FW: "Holographic" Full-Body Security Scanning
Dan Kohn (firstname.lastname@example.org)
Wed, 30 Oct 1996 07:23:17 -0800
>[* More great uses of the Ka band (where Teledesic will operate)!!! -
>Date: Sun, 27 Oct 96 15:15 PST
>From: email@example.com (Lauren Weinstein; PRIVACY Forum Moderator)
>Subject: "Holographic" Full-Body Security Scanning
>According to an article in the Oct-Nov 1996 issue of "Compressed Air"
>magazine (a wonderful Ingersoll-Rand publication that covers a very
>range of topics), the Federal Aviation Administration is planning to
>testing the use of a full-body "holographic" imaging system at a U.S.
>airport next year.
>The system (an earlier version of which was discussed previously in the
>PRIVACY Forum), actually uses millimeter waves (~30 Ghz) to quickly
>a few seconds) generate a "naked" image of the scannee. The device has
>under development for a number of years and appears to be evolving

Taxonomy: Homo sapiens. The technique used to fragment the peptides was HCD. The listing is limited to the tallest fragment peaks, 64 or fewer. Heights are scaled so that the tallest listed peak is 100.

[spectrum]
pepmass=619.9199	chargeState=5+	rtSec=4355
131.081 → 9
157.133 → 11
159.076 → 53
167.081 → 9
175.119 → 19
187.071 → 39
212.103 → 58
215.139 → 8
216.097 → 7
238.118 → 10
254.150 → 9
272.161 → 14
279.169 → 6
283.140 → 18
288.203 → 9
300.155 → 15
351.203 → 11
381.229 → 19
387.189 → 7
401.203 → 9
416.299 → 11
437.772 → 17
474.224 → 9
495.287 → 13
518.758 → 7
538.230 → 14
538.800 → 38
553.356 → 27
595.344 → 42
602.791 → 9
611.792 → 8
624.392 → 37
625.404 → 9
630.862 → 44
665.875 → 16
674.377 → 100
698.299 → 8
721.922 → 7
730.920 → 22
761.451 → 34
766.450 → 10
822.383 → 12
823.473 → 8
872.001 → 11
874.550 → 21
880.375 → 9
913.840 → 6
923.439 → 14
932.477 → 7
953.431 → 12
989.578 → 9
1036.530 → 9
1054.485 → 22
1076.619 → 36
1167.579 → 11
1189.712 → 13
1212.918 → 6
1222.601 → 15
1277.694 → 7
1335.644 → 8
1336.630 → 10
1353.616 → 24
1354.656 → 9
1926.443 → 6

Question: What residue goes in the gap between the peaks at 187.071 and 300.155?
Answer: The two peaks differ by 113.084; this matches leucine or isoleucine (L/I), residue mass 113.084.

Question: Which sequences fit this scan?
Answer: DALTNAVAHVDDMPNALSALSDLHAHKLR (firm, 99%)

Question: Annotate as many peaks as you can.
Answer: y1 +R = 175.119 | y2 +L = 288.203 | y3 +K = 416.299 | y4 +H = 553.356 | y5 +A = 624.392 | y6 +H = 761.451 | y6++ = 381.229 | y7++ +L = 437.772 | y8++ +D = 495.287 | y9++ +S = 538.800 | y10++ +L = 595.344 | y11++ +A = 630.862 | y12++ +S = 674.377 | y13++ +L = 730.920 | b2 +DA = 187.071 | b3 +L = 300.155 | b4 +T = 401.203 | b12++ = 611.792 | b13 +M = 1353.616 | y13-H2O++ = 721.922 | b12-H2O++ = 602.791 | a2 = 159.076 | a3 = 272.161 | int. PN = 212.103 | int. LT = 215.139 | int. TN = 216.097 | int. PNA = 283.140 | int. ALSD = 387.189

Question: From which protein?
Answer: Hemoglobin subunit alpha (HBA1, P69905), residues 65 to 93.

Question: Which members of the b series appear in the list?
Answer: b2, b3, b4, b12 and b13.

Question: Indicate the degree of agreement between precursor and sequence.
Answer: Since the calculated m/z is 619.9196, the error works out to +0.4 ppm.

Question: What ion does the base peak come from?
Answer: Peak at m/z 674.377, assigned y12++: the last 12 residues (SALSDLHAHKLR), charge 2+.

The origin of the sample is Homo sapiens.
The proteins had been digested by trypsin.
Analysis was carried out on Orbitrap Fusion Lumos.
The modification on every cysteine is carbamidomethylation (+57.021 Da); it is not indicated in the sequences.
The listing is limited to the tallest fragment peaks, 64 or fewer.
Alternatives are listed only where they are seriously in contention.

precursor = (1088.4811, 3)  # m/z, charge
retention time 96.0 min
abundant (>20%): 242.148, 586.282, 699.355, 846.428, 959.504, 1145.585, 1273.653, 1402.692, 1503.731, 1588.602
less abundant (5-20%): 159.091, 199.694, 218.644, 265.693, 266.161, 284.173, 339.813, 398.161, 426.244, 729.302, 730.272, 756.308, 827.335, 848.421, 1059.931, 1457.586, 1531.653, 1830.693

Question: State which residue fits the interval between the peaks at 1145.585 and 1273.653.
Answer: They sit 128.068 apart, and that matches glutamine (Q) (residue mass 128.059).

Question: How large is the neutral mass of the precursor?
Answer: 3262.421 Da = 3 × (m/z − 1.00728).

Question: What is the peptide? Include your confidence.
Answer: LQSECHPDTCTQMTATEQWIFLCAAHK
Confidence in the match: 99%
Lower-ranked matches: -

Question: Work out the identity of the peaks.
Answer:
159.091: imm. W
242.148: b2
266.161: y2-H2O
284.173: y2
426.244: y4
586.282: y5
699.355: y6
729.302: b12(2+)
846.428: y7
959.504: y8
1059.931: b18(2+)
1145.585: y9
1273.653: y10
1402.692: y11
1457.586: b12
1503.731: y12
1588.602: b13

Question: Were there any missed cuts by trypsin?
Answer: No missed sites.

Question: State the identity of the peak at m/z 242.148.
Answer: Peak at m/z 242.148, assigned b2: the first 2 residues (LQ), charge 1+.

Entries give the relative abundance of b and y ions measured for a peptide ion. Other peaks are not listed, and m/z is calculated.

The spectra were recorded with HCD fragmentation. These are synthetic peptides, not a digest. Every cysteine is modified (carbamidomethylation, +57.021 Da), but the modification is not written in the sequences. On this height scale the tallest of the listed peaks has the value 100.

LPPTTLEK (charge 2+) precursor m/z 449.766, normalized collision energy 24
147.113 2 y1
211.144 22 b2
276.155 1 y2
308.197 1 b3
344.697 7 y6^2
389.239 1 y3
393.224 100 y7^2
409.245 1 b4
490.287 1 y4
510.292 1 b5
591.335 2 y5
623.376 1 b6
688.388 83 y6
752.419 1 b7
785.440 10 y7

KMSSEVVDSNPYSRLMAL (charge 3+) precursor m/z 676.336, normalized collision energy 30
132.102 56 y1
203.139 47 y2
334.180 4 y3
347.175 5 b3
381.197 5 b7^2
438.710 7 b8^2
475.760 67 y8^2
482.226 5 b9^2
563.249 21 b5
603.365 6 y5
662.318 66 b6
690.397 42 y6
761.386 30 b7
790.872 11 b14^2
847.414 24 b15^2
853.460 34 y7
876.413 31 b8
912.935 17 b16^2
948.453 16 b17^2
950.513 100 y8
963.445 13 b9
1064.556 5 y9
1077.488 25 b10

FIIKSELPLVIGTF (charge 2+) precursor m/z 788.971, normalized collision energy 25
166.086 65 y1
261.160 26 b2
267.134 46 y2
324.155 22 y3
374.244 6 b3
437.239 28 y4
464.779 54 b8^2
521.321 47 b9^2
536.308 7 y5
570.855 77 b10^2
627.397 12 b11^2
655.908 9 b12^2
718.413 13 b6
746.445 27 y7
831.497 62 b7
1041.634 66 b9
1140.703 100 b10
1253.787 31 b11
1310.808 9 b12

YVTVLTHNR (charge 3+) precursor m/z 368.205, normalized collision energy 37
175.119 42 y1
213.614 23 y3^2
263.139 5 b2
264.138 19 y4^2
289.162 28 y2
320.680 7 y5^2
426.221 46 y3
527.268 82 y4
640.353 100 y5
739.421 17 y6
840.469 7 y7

>The transmitted millimeter radiation passes through clothes but bounces
>the body or other objects (e.g., everything from loose change to
>hidden money packets, etc.)
>Outside of the rather obvious broader privacy implications of such a
>two special issues should also be considered. First, even though the
>millimeter radiation used is non-ionizing (e.g. less energetic than
>there is considerable controversy about the health risks of exposure to
>non-ionizing radiation at these wavelengths. The statement is made
>system is similar in exposure to supermarket "door opener" microwave
>scanners, though this seems somewhat difficult to accept given the
>completely different scanning requirements of the two devices.
>But another problem may be even more likely to concern the public at
>about such equipment. As the photographs included with the article
>too clearly, the device generates quite detailed "nude" images. It is
>decidedly uncertain how people will feel about being required to pass
>through a system that creates instant 360 degree naked pictures,
>archived to tape as well! The promoters of the system suggest that
>"same-sex" operators would alleviate these concerns. Excuse me, but
>all living on the same planet? Talk about needing a reality check...
>I have no doubt that there might be special situations where such a
>as an alternative to "pat-downs" or other intrusive personal searches,
>be useful. But broadscale deployment of such systems in airports as a
>routine body scanning procedure seems unlikely to be acceptable to most